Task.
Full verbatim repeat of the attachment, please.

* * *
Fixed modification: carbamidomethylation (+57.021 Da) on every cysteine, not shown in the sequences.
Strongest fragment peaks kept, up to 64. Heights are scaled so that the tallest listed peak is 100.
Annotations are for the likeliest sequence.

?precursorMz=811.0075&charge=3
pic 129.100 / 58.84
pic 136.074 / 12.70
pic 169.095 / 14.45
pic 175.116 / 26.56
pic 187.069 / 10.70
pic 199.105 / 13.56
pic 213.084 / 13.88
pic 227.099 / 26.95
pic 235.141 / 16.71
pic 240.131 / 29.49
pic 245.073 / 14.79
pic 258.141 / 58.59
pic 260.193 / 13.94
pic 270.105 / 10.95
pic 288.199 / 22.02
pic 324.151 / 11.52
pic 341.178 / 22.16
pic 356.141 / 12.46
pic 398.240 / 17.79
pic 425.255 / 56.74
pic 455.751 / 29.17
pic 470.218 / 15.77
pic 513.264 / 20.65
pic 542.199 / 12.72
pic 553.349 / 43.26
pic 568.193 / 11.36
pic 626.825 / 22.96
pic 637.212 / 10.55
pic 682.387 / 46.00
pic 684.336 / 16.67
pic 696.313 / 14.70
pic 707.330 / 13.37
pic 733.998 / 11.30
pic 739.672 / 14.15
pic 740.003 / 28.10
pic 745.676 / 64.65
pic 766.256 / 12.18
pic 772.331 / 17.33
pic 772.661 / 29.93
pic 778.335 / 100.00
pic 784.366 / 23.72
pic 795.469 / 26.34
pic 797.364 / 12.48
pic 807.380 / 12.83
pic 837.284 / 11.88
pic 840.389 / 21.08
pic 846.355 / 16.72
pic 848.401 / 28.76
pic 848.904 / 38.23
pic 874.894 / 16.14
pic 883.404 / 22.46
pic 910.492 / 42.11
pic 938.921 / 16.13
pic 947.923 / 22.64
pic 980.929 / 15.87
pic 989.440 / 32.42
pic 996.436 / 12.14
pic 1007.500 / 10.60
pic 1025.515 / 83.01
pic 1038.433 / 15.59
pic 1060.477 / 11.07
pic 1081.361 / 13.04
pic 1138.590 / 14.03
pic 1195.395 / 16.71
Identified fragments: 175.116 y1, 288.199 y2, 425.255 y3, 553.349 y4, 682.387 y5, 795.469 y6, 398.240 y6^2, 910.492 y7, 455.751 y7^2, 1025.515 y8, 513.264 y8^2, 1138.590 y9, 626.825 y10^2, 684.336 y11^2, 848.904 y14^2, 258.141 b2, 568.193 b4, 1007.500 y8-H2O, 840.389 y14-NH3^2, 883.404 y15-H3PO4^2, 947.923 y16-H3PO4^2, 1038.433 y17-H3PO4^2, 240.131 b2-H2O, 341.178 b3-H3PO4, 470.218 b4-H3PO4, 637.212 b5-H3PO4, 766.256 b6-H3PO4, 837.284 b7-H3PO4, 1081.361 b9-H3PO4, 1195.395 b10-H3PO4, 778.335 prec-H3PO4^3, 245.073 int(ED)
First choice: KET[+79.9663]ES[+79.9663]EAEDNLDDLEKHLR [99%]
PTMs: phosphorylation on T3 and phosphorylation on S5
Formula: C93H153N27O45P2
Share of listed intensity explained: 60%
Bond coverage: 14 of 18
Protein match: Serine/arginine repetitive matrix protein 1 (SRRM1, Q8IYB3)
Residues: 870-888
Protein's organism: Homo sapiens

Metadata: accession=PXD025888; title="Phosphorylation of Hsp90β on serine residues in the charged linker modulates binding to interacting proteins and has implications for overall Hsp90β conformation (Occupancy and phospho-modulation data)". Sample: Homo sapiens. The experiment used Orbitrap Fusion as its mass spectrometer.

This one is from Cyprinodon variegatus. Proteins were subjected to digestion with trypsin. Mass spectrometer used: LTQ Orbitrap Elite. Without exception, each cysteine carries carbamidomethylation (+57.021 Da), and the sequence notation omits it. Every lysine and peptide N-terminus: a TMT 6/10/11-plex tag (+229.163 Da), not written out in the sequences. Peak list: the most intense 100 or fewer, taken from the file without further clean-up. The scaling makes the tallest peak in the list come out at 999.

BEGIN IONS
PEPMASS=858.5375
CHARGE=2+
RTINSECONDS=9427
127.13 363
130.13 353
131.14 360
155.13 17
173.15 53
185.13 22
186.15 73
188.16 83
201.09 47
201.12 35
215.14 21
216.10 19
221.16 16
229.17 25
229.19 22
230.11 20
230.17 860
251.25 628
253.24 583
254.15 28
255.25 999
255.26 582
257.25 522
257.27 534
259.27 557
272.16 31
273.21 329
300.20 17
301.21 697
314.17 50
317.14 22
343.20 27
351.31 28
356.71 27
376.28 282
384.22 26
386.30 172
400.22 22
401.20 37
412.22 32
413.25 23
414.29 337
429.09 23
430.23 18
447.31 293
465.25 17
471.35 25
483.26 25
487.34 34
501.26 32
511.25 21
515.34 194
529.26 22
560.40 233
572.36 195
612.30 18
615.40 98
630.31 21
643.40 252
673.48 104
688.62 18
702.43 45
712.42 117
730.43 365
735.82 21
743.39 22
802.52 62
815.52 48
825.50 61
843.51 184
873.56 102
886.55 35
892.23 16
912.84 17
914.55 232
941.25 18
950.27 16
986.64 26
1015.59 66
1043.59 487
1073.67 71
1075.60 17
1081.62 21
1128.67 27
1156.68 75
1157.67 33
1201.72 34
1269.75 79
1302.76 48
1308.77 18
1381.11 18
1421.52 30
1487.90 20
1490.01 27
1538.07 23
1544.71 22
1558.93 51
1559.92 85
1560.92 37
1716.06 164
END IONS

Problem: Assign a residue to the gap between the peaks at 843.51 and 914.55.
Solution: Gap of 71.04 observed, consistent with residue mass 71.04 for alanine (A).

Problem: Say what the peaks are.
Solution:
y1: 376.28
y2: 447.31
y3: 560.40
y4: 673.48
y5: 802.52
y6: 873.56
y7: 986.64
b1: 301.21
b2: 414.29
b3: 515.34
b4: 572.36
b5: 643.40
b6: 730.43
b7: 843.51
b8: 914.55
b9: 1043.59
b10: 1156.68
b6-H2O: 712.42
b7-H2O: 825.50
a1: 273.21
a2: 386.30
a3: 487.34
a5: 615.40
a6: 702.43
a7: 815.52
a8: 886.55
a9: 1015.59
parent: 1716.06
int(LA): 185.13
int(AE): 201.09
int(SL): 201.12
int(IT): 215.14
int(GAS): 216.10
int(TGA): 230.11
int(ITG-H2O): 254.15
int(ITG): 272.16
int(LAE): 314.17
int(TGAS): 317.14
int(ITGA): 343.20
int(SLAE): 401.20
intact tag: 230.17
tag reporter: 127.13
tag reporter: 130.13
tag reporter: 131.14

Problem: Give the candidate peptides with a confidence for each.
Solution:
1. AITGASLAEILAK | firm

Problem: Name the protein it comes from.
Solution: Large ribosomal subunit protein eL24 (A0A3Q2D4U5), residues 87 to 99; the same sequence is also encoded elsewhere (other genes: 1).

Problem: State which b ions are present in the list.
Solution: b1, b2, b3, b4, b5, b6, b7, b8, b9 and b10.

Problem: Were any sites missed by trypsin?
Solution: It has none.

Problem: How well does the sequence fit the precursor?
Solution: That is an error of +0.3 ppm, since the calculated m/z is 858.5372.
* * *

Fixed modification: carbamidomethylation (+57.021 Da) on every cysteine, not shown in the sequences.
Strongest fragment peaks kept, up to 64. Heights are scaled so that the tallest listed peak is 100.
Annotations are for the likeliest sequence.

?precursorMz=811.0075&charge=3
pic 129.100 / 58.84
pic 136.074 / 12.70
pic 169.095 / 14.45
pic 175.116 / 26.56
pic 187.069 / 10.70
pic 199.105 / 13.56
pic 213.084 / 13.88
pic 227.099 / 26.95
pic 235.141 / 16.71
pic 240.131 / 29.49
pic 245.073 / 14.79
pic 258.141 / 58.59
pic 260.193 / 13.94
pic 270.105 / 10.95
pic 288.199 / 22.02
pic 324.151 / 11.52
pic 341.178 / 22.16
pic 356.141 / 12.46
pic 398.240 / 17.79
pic 425.255 / 56.74
pic 455.751 / 29.17
pic 470.218 / 15.77
pic 513.264 / 20.65
pic 542.199 / 12.72
pic 553.349 / 43.26
pic 568.193 / 11.36
pic 626.825 / 22.96
pic 637.212 / 10.55
pic 682.387 / 46.00
pic 684.336 / 16.67
pic 696.313 / 14.70
pic 707.330 / 13.37
pic 733.998 / 11.30
pic 739.672 / 14.15
pic 740.003 / 28.10
pic 745.676 / 64.65
pic 766.256 / 12.18
pic 772.331 / 17.33
pic 772.661 / 29.93
pic 778.335 / 100.00
pic 784.366 / 23.72
pic 795.469 / 26.34
pic 797.364 / 12.48
pic 807.380 / 12.83
pic 837.284 / 11.88
pic 840.389 / 21.08
pic 846.355 / 16.72
pic 848.401 / 28.76
pic 848.904 / 38.23
pic 874.894 / 16.14
pic 883.404 / 22.46
pic 910.492 / 42.11
pic 938.921 / 16.13
pic 947.923 / 22.64
pic 980.929 / 15.87
pic 989.440 / 32.42
pic 996.436 / 12.14
pic 1007.500 / 10.60
pic 1025.515 / 83.01
pic 1038.433 / 15.59
pic 1060.477 / 11.07
pic 1081.361 / 13.04
pic 1138.590 / 14.03
pic 1195.395 / 16.71
Identified fragments: 175.116 y1, 288.199 y2, 425.255 y3, 553.349 y4, 682.387 y5, 795.469 y6, 398.240 y6^2, 910.492 y7, 455.751 y7^2, 1025.515 y8, 513.264 y8^2, 1138.590 y9, 626.825 y10^2, 684.336 y11^2, 848.904 y14^2, 258.141 b2, 568.193 b4, 1007.500 y8-H2O, 840.389 y14-NH3^2, 883.404 y15-H3PO4^2, 947.923 y16-H3PO4^2, 1038.433 y17-H3PO4^2, 240.131 b2-H2O, 341.178 b3-H3PO4, 470.218 b4-H3PO4, 637.212 b5-H3PO4, 766.256 b6-H3PO4, 837.284 b7-H3PO4, 1081.361 b9-H3PO4, 1195.395 b10-H3PO4, 778.335 prec-H3PO4^3, 245.073 int(ED)
First choice: KET[+79.9663]ES[+79.9663]EAEDNLDDLEKHLR [99%]
PTMs: phosphorylation on T3 and phosphorylation on S5
Formula: C93H153N27O45P2
Share of listed intensity explained: 60%
Bond coverage: 14 of 18
Protein match: Serine/arginine repetitive matrix protein 1 (SRRM1, Q8IYB3)
Residues: 870-888
Protein's organism: Homo sapiens

Metadata: accession=PXD025888; title="Phosphorylation of Hsp90β on serine residues in the charged linker modulates binding to interacting proteins and has implications for overall Hsp90β conformation (Occupancy and phospho-modulation data)". Sample: Homo sapiens. The experiment used Orbitrap Fusion as its mass spectrometer.

This one is from Cyprinodon variegatus. Proteins were subjected to digestion with trypsin. Mass spectrometer used: LTQ Orbitrap Elite. Without exception, each cysteine carries carbamidomethylation (+57.021 Da), and the sequence notation omits it. Every lysine and peptide N-terminus: a TMT 6/10/11-plex tag (+229.163 Da), not written out in the sequences. Peak list: the most intense 100 or fewer, taken from the file without further clean-up. The scaling makes the tallest peak in the list come out at 999.

BEGIN IONS
PEPMASS=858.5375
CHARGE=2+
RTINSECONDS=9427
127.13 363
130.13 353
131.14 360
155.13 17
173.15 53
185.13 22
186.15 73
188.16 83
201.09 47
201.12 35
215.14 21
216.10 19
221.16 16
229.17 25
229.19 22
230.11 20
230.17 860
251.25 628
253.24 583
254.15 28
255.25 999
255.26 582
257.25 522
257.27 534
259.27 557
272.16 31
273.21 329
300.20 17
301.21 697
314.17 50
317.14 22
343.20 27
351.31 28
356.71 27
376.28 282
384.22 26
386.30 172
400.22 22
401.20 37
412.22 32
413.25 23
414.29 337
429.09 23
430.23 18
447.31 293
465.25 17
471.35 25
483.26 25
487.34 34
501.26 32
511.25 21
515.34 194
529.26 22
560.40 233
572.36 195
612.30 18
615.40 98
630.31 21
643.40 252
673.48 104
688.62 18
702.43 45
712.42 117
730.43 365
735.82 21
743.39 22
802.52 62
815.52 48
825.50 61
843.51 184
873.56 102
886.55 35
892.23 16
912.84 17
914.55 232
941.25 18
950.27 16
986.64 26
1015.59 66
1043.59 487
1073.67 71
1075.60 17
1081.62 21
1128.67 27
1156.68 75
1157.67 33
1201.72 34
1269.75 79
1302.76 48
1308.77 18
1381.11 18
1421.52 30
1487.90 20
1490.01 27
1538.07 23
1544.71 22
1558.93 51
1559.92 85
1560.92 37
1716.06 164
END IONS

Problem: Assign a residue to the gap between the peaks at 843.51 and 914.55.
Solution: Gap of 71.04 observed, consistent with residue mass 71.04 for alanine (A).

Problem: Say what the peaks are.
Solution:
y1: 376.28
y2: 447.31
y3: 560.40
y4: 673.48
y5: 802.52
y6: 873.56
y7: 986.64
b1: 301.21
b2: 414.29
b3: 515.34
b4: 572.36
b5: 643.40
b6: 730.43
b7: 843.51
b8: 914.55
b9: 1043.59
b10: 1156.68
b6-H2O: 712.42
b7-H2O: 825.50
a1: 273.21
a2: 386.30
a3: 487.34
a5: 615.40
a6: 702.43
a7: 815.52
a8: 886.55
a9: 1015.59
parent: 1716.06
int(LA): 185.13
int(AE): 201.09
int(SL): 201.12
int(IT): 215.14
int(GAS): 216.10
int(TGA): 230.11
int(ITG-H2O): 254.15
int(ITG): 272.16
int(LAE): 314.17
int(TGAS): 317.14
int(ITGA): 343.20
int(SLAE): 401.20
intact tag: 230.17
tag reporter: 127.13
tag reporter: 130.13
tag reporter: 131.14

Problem: Give the candidate peptides with a confidence for each.
Solution:
1. AITGASLAEILAK | firm

Problem: Name the protein it comes from.
Solution: Large ribosomal subunit protein eL24 (A0A3Q2D4U5), residues 87 to 99; the same sequence is also encoded elsewhere (other genes: 1).

Problem: State which b ions are present in the list.
Solution: b1, b2, b3, b4, b5, b6, b7, b8, b9 and b10.

Problem: Were any sites missed by trypsin?
Solution: It has none.

Problem: How well does the sequence fit the precursor?
Solution: That is an error of +0.3 ppm, since the calculated m/z is 858.5372.